Cathleen S. Morawetz with Harold Grad, a New York University colleague, in 1964. (New York University)

Cathleen S. Morawetz, whose achievements in mathematics found widespread practical use, helped open her profession to other women and made her the first female mathematician to receive the National Medal of Science, died Aug. 8 at her home in New York. She was 94.

Her death was announced by New York University, where she spent nearly her entire career, and where she was a former director of the Courant Institute of Mathematical Sciences. The cause was pneumonia and renal failure, said a daughter, Nancy Morawetz.

Dr. Morawetz rose to the top of her profession at a time when few women received the encouragement or opportunity to pursue mathematical studies or work. She gravitated to questions with immediate and useful applications, once describing herself as “an applied mathematician who proves theorems to solve problems.”

After establishing herself in the 1950s, she quickly became known for her study of transonic flow, or the behavior of air when an object such as a plane approaches the speed of sound.

It was a matter of vital importance for military aeronautical engineers, who sought to design airplane wings capable of blunting the shock waves that are produced when air around the plane passes the sound barrier.

Dr. Morawetz’s theorem showed that, contrary to the hopes of the engineers, a shockless design was “theoretically maybe possible but practically not possible,” Robert V. Kohn, a professor of mathematics at NYU, said in an interview. Engineers, therefore, focused on reducing rather than averting shock waves.

Speaking to the journal Science in 1979, Dr. Morawetz remarked that her work on transonic flow presented the unusual example of engineers calling upon a mathematician for a proof, rather than engineers bellyaching about mathematicians who explain problems the engineers have already solved.

Dr. Morawetz also was noted for her work explaining the scattering of sound, light, water and gravitational waves off obstacles. The concept of a “Morawetz inequality,” as her formulation was known, “continues to be used in a very broad range of applications,” said Deane Yang, also a mathematics professor at NYU.

The citation for Dr. Morawetz’s National Medal of Science, awarded in 1998, credited her with academic achievements that were “matched by her leadership and inspiration, judgment and vision, and knowledge and generosity to colleagues and collaborators.”

She often was cited as a trailblazing influence for women in mathematics. In 2014, the Iranian mathematician Maryam Mirzakhani became the first woman to win the prestigious Fields Medal. She died in July at age 40 of breast cancer.

Cathleen Synge — her maiden name was pronounced “sing” — was born on May 5, 1923, in Toronto, where her father, the noted Irish mathematician John Lighton Synge, held an academic appointment at the University of Toronto. His students over the years included John F. Nash Jr., the Nobel Prize-winning game theorist whose life was dramatized in the 2001 film “A Beautiful Mind.”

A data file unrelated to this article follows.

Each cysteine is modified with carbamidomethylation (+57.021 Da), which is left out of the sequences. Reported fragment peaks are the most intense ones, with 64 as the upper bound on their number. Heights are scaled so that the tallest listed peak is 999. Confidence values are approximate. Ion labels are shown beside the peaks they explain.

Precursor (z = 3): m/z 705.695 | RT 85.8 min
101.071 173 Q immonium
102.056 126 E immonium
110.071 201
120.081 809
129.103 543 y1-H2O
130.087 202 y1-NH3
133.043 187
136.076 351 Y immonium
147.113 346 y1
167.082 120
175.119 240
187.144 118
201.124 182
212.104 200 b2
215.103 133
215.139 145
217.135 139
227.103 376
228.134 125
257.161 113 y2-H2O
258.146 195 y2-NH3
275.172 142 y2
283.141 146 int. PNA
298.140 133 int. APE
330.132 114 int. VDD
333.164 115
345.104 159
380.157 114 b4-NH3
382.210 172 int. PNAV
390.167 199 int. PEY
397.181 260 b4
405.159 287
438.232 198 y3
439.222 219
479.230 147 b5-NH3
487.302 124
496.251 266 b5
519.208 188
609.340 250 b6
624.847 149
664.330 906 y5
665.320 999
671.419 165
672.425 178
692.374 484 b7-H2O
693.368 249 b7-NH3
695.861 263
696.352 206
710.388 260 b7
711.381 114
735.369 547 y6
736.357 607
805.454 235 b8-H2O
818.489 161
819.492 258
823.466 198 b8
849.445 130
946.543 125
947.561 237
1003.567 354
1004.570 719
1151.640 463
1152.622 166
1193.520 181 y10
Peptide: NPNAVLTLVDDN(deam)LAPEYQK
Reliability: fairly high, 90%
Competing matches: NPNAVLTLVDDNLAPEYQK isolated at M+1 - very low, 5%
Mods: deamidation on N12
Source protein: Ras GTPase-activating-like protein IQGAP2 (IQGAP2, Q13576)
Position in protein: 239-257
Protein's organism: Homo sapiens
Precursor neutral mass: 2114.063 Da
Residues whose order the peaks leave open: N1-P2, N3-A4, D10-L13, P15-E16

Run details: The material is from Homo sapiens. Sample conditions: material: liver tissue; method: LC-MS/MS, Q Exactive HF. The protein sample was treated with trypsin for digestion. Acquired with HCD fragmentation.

Her mother, Elizabeth Allen, who also was from Ireland, had studied mathematics as well. Dr. Morawetz credited both parents with encouraging her intellectual and professional ambitions — traits that she once joked were “at the time very unladylike.”

She received a bachelor’s degree from the University of Toronto in 1945, a master’s degree from the Massachusetts Institute of Technology in 1946 and a PhD from NYU in 1951, all in mathematics.

Looking for work, she “just wanted what a man could get,” she once told USA Today. She said the Courant Institute supported her career by giving her a raise when she had her first child, so that she could pay for child care when she returned to work.

Asked if she fretted about her children when she was at the office, she quipped to Science that she was “much more likely to worry about a theorem” when she was with her children. A paid death notice in the New York Times described her as equally “at home proving a complex theorem as getting down on the floor to play with her grandchildren.”

Survivors include her husband of 71 years, Herbert Morawetz, a chemist, of New York; four children, Pegeen Rubinstein of Westport, Conn., John Morawetz of Erlanger, Ky., Lida Jeck of Chapel Hill, N.C., and Nancy Morawetz of New York; a sister; 10 grandchildren; and three great-grandchildren.

Dr. Morawetz served as a trustee of Princeton University and of the Alfred P. Sloan Foundation, as well as president of the American Mathematical Society, which honored her with a lifetime achievement award.

When she received the National Medal of Science, she told USA Today that she hoped the honor would “draw attention to the idea that women can do math and will have some influence on women all the way from grade school to graduate school and beyond.”

An earlier version of this article misstated the surname of a colleague of Dr. Morawetz’s at New York University. He is Deane Yang, not Deane Young. Also, her mother was known as Elizabeth Allen, not Eleanor Allen. The article has been updated.